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When we think about the images, especially the films, that come to us from Morocco, our neighbor, so familiar and unknown at the same time, our condition as “we, Europeans” often gets in the way.
Just as we see the country and its people, so we see its cinema. Due to our ignorance of the land, stereotypes come to the surface that often reproduce the old, rooted colonial vision, forged over centuries of our neighbor’s otherness.
Thus, an exotic, colorful otherness appears, one that clings to tradition and folklore. We imagine a land full of subjugated women, a place where religion has a social impact that seems archaic to us. The negative images produced and reproduced as moral justification for colonialism and domination remain in our minds.
This month, four Moroccan cultural agents, related to cinema in different ways, reflect on the medium, its influence and its repercussions. We have not tried to cover the entire subject, nor to offer a compact, homogeneous and necessarily simplified vision of what auteur/independent/art cinema means in this context. We chose instead to stitch together a possible state of the medium with four subjective views that bring us closer to the subject.
We begin our journey with a splendid article by Léa Morin, who has been researching post-independence cinema for years, a Moroccan cinema of its own that struggles to escape the colonial gaze which cinema had constructed up to that moment. Part of her research led her to immerse herself in the personal archives of Ahmed Bouanani, a collective work of recovery of the personal documents of the filmmaker and film historian, whose posthumous work The Seventh Gate is the most complete text on cinema from Morocco during the 20th century. The cinema of A. Bouanani, and the material from his archives, continues to reveal a committed cinema capable of imagining and creating other futures.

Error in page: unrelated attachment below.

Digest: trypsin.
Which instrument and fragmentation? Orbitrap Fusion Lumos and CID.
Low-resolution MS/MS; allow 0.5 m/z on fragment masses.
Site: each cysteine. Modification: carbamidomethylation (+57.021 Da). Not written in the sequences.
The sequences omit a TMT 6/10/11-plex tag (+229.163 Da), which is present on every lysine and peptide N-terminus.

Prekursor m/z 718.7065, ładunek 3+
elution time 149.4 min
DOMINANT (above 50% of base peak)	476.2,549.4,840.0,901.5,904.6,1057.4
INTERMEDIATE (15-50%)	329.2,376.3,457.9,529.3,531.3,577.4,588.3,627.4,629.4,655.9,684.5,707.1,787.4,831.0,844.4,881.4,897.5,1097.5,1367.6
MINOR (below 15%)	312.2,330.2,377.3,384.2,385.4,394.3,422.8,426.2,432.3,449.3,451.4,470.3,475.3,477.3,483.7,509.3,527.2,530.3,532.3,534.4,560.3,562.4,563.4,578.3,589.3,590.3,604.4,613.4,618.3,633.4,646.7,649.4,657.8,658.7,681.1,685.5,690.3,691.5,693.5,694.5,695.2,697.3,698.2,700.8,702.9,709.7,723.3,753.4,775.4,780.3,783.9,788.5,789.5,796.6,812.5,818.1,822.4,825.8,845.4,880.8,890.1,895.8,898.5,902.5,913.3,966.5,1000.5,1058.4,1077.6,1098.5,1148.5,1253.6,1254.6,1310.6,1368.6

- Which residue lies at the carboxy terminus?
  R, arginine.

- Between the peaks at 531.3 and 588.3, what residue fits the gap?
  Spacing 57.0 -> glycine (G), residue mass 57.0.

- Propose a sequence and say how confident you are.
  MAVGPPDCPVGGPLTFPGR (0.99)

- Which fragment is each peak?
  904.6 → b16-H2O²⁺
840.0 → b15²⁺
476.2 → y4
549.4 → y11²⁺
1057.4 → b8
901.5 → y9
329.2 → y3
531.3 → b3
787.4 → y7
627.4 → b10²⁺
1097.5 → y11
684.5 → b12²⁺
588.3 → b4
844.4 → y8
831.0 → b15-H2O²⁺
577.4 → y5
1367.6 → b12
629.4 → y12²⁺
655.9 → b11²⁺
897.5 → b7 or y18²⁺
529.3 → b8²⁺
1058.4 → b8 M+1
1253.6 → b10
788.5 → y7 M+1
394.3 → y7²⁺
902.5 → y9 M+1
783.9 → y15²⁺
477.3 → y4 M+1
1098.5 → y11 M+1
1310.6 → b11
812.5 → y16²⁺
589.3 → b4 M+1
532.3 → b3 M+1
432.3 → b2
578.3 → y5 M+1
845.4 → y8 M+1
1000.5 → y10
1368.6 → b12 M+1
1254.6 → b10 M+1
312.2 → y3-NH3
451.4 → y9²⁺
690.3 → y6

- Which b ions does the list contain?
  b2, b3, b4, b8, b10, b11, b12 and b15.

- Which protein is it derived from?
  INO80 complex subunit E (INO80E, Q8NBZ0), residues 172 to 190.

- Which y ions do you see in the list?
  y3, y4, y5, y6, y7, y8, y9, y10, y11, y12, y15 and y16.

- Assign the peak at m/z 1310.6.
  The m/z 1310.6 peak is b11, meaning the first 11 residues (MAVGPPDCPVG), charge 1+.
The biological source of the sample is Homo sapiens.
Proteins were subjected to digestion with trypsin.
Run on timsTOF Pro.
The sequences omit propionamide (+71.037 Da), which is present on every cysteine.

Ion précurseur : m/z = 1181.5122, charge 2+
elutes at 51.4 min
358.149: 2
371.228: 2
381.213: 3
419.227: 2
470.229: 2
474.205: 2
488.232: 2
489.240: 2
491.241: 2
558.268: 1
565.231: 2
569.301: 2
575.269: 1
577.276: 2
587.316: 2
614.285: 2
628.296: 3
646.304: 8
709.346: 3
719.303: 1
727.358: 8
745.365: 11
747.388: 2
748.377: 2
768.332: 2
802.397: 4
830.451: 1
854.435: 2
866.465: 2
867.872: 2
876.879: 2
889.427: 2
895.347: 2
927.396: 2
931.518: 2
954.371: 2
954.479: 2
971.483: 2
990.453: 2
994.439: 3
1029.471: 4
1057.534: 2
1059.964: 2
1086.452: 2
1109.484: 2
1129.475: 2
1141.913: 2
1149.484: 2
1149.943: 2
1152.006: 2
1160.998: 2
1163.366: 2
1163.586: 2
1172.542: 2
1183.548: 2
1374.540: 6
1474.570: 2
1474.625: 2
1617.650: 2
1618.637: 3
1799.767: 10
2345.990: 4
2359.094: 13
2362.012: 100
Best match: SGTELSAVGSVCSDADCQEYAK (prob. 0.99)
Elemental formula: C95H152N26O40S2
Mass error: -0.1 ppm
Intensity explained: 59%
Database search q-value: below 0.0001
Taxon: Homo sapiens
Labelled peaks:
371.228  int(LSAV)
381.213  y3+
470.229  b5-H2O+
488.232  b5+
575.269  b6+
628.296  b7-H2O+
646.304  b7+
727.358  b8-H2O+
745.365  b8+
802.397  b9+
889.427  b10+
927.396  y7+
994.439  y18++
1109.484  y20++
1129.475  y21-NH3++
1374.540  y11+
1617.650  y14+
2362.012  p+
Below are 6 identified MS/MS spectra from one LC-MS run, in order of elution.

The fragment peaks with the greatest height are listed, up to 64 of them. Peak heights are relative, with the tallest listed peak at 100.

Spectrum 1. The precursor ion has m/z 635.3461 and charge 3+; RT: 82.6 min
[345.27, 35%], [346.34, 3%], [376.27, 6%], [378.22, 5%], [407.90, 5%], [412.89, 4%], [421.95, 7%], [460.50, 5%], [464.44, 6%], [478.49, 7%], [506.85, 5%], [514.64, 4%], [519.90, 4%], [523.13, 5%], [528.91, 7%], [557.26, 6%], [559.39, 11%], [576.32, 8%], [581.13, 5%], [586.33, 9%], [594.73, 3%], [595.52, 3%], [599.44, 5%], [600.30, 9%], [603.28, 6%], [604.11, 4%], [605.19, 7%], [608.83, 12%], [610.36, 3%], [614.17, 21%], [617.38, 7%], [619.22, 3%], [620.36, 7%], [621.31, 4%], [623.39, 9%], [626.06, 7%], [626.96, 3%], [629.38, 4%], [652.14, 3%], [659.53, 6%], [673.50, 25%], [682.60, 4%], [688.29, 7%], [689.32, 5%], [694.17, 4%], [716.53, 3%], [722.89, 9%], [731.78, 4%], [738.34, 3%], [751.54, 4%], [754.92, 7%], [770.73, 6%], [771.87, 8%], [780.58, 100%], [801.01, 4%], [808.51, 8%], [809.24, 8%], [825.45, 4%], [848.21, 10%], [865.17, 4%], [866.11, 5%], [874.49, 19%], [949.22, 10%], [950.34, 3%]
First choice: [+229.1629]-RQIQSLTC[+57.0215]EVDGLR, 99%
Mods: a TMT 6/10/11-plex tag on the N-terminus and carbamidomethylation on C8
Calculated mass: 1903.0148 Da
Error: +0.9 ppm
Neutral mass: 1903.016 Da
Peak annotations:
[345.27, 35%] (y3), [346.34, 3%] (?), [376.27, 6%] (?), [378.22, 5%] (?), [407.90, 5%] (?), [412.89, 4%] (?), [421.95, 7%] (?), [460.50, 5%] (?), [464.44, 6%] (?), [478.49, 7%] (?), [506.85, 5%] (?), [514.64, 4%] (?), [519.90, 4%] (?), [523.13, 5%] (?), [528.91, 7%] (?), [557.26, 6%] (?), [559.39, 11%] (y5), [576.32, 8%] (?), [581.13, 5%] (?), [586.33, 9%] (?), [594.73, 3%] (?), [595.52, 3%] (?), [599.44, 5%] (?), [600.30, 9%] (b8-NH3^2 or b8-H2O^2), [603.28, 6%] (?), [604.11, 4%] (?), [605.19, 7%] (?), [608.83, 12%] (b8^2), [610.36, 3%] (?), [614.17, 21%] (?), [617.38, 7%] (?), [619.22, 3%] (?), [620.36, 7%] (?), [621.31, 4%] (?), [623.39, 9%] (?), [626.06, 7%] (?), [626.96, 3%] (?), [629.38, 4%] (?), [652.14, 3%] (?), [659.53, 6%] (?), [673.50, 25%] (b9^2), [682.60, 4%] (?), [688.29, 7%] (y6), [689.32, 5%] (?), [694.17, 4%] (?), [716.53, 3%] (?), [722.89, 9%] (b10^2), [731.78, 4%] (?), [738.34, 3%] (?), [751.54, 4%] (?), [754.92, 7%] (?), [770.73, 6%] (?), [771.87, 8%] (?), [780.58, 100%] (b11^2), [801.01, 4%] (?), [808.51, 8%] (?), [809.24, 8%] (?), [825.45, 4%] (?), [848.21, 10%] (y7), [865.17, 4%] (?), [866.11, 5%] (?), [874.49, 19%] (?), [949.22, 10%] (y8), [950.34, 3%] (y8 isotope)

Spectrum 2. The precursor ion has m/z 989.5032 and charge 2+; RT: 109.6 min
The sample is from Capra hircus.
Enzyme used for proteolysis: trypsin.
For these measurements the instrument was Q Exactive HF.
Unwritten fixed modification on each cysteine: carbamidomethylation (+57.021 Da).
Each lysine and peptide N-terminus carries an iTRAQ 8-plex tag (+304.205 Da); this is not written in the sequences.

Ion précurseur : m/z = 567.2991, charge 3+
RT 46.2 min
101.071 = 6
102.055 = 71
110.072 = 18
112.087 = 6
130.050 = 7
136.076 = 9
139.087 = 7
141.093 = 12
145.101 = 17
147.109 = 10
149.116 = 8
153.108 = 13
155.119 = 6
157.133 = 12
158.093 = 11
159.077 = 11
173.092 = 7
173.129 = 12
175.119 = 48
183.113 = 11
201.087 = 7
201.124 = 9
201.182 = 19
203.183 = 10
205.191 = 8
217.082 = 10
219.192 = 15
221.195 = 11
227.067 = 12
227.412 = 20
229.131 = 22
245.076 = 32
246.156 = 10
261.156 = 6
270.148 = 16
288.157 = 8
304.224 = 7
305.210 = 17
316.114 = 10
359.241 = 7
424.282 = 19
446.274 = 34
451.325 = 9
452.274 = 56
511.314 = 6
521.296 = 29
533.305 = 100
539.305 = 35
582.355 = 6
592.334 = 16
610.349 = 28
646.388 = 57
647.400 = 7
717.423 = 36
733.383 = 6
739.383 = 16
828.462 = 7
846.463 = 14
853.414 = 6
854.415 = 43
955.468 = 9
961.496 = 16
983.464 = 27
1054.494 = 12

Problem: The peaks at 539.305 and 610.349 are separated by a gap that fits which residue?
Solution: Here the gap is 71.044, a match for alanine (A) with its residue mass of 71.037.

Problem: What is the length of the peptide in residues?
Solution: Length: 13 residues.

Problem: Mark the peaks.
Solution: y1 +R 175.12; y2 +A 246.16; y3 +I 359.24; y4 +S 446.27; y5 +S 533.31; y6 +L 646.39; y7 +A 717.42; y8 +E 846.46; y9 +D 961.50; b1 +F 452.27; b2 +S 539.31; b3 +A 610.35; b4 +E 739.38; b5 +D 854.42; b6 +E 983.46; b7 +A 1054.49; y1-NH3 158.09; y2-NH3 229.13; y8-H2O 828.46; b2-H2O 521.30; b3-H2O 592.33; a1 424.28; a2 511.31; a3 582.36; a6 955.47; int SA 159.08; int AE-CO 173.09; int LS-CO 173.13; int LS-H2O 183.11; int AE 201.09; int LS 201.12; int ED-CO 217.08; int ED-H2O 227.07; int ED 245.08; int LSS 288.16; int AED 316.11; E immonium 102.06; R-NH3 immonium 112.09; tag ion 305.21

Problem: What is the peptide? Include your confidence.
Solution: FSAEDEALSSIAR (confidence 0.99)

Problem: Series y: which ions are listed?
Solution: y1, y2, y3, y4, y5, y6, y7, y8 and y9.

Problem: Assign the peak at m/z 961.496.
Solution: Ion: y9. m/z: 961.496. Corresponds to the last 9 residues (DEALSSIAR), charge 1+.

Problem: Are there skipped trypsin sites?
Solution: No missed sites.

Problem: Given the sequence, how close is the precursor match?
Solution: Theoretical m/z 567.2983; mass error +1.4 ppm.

Mariam El Ajraoui brings us closer to “independent cinema” in an excellent effort to define what this ambiguous terminology means when applied to Moroccan cinema. The confusion that this term provokes, and the perverse repercussions that this label has on the films that arrive in Europe, reveal the implicit and hidden neocolonial trap in the financing and distribution processes.
We also wanted to dedicate an article to the cinema that produces a feminine gaze. Far from making a list of all the films directed by women, Rim Mejdi shares with us some films that, by disrupting the hegemonic gaze, have marked her as a filmmaker, as a spectator and as a woman. Her analysis also shows the concern, verified during the Purple Meridians event organized by OVNI and Streen Cinema, shared by women filmmakers from various contexts: In addition to the difficulty of being a woman in a highly masculine field, there is a certain obligation to make films about women.
Finally, Abdelaziz Taleb brings us closer to the festivals and the options available for art films/videos to be shown to the public. He highlights the lack of coordination between the high level of acceptance of the medium by artists and the low level of interest it is given at the institutional and market levels. This situation is not so distant from what happens in our own context, inspiring artists to consider and seek opportunities in a broader regional environment.
These are some of the references:
(Highlighted Imge: Notre-Père des Fleurs de Dalila Ennadre)